Ethnic Conflict: Set in 1920s New York, this Merchant plumbs tensions between Italians and Jews.
Ethnic Conflict: Set in 1920s New York, this Merchant plumbs tensions between Italians and Jews.

The Merchant of Venice is so routinely interpreted these days as the tragedy of Shylock that it’s startling when director Ethan McSweeny opens his boisterous mounting of the play with a wordless, semi-choreographed reminder that the evening was conceived as—and remains at its heart—comic.

McSweeny places us in Little Italy, not Venice—New York’s Lower East Side just before the 1929 stock market crash, where Jewish and Italian immigrants vie for a piece of an American dream that looks to be equal parts flappers, hip flasks, and jazz. Newsboys scurry past cops on the beat; gangsters cluster on street corners; flashbulbs pop. If someone started singing “I got a horse right here…” the whole evening would head off into Damon Runyon territory.

Instead, Antonio (Derek Smith) says, “In sooth I know not why I am so sad,” and his Goombah buddies set to the business of cheering him up. Shylock won’t make his appearance for quite a while—not until after we’ve met Long Island heiress Portia (Julia Coffey), whose father left her three metal chests and a riddle for suitors to solve before she can marry. Antonio’s pal Bassanio (Drew Cortese) wants to try his luck at besting the rich swells for her hand, so Antonio stakes him by borrowing cash from Shylock (Mark Nelson), a reviled Jewish moneylender who offers him a deal that sounds like something the Corleone family might dream up: Repay in three months, or forfeit a pound of flesh. Though contract law is theoretically on his side, actually trying to collect gets Shylock stripped of everything that gives his life meaning.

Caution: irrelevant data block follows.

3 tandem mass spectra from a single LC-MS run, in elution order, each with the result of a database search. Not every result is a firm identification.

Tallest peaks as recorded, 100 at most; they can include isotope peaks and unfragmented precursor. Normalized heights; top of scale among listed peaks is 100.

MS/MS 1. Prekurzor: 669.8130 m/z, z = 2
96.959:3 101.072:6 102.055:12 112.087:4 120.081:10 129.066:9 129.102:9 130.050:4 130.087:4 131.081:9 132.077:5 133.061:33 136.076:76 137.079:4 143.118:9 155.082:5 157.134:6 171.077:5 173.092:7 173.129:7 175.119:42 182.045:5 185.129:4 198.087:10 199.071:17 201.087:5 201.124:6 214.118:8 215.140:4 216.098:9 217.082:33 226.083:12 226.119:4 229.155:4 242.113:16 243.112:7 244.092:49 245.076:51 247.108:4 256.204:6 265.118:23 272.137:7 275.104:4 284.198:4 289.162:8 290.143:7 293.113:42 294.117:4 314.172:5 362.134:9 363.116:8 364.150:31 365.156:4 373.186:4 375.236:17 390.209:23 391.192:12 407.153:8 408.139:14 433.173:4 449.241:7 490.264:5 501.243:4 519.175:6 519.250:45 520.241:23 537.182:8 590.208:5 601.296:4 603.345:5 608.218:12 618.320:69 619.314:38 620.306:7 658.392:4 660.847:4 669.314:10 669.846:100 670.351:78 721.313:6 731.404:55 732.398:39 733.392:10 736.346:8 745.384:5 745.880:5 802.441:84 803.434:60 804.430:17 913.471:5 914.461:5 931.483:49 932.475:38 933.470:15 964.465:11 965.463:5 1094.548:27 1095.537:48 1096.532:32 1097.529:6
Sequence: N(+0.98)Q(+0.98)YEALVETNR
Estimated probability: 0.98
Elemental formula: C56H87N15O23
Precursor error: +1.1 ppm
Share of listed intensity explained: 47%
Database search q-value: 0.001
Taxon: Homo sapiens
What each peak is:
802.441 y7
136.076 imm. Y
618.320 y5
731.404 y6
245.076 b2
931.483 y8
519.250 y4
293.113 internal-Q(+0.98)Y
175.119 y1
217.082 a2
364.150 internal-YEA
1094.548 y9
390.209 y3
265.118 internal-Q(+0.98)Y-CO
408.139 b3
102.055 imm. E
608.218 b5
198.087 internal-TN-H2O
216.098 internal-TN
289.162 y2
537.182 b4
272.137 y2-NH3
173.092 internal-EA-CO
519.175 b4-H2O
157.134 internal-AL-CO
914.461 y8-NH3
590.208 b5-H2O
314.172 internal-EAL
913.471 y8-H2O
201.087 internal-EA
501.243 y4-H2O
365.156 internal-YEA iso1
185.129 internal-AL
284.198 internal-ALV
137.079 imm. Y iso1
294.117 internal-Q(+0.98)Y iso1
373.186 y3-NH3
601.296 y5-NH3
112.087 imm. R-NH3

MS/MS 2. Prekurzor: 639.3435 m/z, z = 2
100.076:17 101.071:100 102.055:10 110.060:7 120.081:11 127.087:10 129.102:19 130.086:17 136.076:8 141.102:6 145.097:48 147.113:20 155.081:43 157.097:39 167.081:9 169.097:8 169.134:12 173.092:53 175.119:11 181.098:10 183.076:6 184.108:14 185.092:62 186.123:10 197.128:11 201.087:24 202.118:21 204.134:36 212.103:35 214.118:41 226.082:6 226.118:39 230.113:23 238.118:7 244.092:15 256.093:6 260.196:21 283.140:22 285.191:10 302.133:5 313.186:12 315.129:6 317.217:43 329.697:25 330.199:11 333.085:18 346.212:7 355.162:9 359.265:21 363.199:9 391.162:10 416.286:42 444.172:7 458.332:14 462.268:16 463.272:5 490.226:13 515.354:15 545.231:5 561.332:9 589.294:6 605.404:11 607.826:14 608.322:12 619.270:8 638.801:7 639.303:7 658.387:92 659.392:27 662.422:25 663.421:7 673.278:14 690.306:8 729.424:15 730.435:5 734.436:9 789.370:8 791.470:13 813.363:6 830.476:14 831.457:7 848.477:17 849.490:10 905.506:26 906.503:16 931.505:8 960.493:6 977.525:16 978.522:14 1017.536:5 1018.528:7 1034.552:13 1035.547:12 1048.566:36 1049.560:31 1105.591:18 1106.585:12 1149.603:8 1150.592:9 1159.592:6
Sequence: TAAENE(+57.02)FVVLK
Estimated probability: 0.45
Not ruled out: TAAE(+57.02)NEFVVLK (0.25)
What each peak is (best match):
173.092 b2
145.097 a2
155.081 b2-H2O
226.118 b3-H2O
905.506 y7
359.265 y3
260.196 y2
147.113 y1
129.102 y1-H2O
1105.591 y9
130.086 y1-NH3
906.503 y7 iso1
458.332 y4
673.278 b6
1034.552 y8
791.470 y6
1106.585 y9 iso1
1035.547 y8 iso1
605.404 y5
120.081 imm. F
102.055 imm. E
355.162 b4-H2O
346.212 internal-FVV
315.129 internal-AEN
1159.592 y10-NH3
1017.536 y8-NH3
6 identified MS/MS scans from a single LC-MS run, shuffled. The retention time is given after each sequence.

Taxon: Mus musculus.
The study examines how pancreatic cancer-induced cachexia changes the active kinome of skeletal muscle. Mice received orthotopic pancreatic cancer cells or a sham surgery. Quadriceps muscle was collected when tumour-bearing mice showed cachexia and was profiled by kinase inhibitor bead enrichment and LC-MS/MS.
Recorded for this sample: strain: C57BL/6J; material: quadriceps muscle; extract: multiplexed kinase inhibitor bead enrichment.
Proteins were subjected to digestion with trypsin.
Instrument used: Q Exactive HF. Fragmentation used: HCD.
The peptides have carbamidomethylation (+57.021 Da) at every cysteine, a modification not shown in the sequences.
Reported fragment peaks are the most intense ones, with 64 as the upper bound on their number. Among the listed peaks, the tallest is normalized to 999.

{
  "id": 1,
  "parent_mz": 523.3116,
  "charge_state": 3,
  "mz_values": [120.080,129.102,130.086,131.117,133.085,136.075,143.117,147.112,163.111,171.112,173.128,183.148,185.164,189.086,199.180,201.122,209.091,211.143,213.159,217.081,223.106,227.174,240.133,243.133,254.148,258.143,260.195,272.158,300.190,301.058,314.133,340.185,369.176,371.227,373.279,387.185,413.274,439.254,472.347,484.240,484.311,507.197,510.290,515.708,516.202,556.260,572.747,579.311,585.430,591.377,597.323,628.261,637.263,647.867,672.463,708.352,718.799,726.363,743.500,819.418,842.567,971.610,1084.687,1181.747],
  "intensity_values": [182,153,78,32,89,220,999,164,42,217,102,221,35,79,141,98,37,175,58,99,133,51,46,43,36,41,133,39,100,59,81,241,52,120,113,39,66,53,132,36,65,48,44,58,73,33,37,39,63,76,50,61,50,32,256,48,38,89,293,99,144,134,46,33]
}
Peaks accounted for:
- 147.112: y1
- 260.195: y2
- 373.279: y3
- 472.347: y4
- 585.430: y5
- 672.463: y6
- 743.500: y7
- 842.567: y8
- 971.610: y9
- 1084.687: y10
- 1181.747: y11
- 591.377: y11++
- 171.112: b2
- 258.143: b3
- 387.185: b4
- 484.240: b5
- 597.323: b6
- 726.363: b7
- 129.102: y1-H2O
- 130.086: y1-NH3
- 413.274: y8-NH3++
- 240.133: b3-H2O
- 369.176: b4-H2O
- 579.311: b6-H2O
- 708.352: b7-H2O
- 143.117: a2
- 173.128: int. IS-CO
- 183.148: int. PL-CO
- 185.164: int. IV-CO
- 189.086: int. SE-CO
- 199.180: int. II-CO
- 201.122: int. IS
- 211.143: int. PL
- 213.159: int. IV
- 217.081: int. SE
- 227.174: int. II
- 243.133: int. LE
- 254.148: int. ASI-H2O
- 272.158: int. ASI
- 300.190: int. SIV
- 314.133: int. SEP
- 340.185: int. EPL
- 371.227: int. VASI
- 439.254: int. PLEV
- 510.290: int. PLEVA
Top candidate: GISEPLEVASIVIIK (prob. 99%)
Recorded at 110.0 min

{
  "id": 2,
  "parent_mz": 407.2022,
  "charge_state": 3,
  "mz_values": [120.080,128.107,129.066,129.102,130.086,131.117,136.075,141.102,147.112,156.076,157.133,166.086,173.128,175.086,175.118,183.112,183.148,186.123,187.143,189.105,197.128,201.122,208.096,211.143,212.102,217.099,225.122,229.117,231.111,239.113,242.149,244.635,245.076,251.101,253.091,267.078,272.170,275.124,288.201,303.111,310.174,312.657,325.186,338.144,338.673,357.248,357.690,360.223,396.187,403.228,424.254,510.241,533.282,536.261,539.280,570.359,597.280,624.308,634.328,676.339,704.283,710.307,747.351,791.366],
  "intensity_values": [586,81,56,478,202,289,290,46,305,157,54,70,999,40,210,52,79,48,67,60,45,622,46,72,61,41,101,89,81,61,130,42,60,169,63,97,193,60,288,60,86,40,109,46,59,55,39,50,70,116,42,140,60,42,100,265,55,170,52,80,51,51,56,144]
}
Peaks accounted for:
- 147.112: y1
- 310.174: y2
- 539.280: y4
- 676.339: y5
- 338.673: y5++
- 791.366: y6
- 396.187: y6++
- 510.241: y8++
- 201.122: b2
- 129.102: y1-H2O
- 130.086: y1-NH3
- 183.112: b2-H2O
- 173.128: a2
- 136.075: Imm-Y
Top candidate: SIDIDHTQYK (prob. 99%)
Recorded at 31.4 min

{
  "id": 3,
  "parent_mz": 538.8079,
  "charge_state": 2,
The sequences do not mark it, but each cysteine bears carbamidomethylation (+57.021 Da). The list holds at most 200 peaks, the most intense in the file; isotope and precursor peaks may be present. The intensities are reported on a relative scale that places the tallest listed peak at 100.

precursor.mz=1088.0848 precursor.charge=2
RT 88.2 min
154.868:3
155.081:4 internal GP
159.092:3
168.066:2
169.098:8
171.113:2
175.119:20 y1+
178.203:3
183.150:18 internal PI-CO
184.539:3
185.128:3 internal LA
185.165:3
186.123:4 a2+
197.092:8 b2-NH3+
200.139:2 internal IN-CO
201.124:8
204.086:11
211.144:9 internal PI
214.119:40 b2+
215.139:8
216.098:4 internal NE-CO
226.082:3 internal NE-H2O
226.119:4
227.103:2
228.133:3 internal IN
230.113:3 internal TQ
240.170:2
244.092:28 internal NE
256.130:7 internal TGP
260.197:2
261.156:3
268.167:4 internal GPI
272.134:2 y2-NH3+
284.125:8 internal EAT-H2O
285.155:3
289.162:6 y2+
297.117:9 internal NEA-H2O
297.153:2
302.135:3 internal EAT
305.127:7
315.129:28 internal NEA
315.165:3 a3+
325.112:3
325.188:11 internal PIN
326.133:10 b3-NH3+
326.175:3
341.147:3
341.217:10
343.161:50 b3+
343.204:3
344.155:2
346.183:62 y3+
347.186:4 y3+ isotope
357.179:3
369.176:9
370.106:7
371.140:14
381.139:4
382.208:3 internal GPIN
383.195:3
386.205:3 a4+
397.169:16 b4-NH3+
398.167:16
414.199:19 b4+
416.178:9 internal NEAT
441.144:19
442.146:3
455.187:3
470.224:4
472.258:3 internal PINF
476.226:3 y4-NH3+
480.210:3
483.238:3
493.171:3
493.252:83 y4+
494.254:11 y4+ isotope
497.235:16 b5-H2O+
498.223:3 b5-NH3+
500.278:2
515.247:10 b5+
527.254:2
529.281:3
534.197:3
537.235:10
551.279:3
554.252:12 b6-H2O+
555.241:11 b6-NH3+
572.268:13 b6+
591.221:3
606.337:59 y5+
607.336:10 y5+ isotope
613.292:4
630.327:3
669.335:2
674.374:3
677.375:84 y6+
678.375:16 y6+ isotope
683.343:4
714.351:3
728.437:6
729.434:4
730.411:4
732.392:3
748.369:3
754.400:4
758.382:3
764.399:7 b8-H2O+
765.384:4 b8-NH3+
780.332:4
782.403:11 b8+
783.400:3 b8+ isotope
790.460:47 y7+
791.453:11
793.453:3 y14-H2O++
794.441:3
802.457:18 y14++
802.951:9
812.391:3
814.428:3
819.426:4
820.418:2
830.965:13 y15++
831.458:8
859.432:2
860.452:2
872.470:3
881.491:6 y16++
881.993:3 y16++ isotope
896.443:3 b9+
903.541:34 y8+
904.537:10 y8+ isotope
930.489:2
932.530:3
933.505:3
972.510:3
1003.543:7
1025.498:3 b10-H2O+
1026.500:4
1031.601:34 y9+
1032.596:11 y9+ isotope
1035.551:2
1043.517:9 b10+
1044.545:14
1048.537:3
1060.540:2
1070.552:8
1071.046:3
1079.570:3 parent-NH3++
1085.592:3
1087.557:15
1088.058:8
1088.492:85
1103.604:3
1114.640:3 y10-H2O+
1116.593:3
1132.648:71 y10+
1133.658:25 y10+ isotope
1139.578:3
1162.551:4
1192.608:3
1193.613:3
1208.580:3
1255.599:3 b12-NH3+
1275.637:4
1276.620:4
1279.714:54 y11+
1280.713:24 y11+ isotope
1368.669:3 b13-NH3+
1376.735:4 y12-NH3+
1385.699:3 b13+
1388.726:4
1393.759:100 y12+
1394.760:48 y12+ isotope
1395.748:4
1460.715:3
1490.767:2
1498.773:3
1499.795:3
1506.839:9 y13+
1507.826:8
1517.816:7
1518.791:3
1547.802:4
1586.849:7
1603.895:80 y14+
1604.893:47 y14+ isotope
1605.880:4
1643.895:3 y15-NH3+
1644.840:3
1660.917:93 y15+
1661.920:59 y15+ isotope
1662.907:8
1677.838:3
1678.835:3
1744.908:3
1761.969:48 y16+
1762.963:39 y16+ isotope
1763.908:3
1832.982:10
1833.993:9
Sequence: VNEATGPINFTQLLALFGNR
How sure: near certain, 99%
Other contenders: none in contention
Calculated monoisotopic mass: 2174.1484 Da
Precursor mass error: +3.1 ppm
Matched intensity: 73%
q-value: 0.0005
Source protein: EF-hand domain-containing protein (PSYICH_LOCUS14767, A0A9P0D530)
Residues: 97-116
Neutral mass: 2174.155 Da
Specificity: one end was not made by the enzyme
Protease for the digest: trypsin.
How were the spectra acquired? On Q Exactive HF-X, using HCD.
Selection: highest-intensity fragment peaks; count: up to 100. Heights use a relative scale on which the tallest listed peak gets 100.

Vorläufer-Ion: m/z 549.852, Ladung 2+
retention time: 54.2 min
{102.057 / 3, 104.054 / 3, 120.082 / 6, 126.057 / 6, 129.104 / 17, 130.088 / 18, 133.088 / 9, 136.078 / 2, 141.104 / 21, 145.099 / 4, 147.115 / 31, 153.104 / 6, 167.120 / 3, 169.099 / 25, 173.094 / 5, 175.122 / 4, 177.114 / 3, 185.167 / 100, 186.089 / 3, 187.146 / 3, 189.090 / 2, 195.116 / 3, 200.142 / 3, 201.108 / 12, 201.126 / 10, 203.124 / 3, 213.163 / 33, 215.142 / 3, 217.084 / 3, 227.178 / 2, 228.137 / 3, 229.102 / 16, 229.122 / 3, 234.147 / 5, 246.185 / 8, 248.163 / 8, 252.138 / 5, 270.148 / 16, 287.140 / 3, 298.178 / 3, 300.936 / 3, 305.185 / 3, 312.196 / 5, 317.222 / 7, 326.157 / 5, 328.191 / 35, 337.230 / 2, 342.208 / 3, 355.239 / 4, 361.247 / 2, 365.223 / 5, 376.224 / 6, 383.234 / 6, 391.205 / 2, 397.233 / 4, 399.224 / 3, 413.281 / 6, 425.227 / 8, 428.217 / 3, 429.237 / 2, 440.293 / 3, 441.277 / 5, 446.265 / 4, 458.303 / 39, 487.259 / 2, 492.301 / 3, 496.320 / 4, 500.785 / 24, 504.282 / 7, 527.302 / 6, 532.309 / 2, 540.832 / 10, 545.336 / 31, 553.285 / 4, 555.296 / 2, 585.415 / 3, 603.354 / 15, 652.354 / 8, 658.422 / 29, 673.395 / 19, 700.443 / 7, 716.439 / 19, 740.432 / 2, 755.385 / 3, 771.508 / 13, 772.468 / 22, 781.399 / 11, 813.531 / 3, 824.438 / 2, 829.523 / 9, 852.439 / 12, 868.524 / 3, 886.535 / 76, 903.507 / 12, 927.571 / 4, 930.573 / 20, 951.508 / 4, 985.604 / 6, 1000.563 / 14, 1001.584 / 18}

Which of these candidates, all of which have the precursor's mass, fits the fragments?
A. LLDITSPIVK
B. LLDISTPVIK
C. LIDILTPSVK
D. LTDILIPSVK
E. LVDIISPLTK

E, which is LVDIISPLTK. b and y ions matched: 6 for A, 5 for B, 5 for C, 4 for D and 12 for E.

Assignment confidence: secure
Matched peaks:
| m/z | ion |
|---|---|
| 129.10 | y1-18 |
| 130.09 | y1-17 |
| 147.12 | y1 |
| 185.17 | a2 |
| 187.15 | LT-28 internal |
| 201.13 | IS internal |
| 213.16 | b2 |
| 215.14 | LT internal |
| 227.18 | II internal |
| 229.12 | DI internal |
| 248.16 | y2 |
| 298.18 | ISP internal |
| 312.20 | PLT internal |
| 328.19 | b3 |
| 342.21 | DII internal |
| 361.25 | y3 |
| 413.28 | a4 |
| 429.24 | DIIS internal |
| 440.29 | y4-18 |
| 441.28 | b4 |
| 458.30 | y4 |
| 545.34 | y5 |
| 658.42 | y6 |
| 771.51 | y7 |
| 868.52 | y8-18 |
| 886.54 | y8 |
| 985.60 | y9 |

Elizabethan audiences, for whom Jews were an oft-assailed “other,” could be counted on to regard this development as just desserts for an irredeemable monster—albeit one who had a way with empathetic speeches (“Hath not a Jew eyes?”)—not to mention as a happy ending for Venetian society. Modern audiences, though, can’t help seeing Venetian society as unforgivably anti-Semitic, so Shylock, who may not be blameless, but who is certainly powerless, becomes a victim. Play him with empathy, as most contemporary productions do, and the Bard’s merchant-centered comedy becomes the tragedy of its villain.

Except there’s a problem: Shakespeare’s done with Shylock a good half-hour before he’s done with everybody else. There’s a whole act after the trial scene, crammed with jokes about mistaken identities and cross-dressing wives, and if you’re playing those scenes as the capper to a tragedy, they can turn pretty sour.

So, what to do? McSweeny’s solution is to establish that both the Italians and the Jews are outcasts in 1920s Manhattan, so the nastiness they direct at each other is just the feuding of dueling immigrant groups. Portia—a blue-blooded WASP who seems to have stepped on stage directly from the pages of The Great Gatsby—can’t be bothered with the squabbles of these expat Mediterraneans at first. She just whips out her checkbook to solve their petty little debt problem, until it becomes clear that her sweetheart’s really upset that his friend’s about to lose a pound of flesh, and she needs to step in and actually solve things. Her prosecution of Shylock in the trial scene is flat-out nasty once she’s found a weak point in his contract, and the cheers and jeers from onlookers as she nails the Jew again and again make it sound as if she’s home-team ref at a soccer match.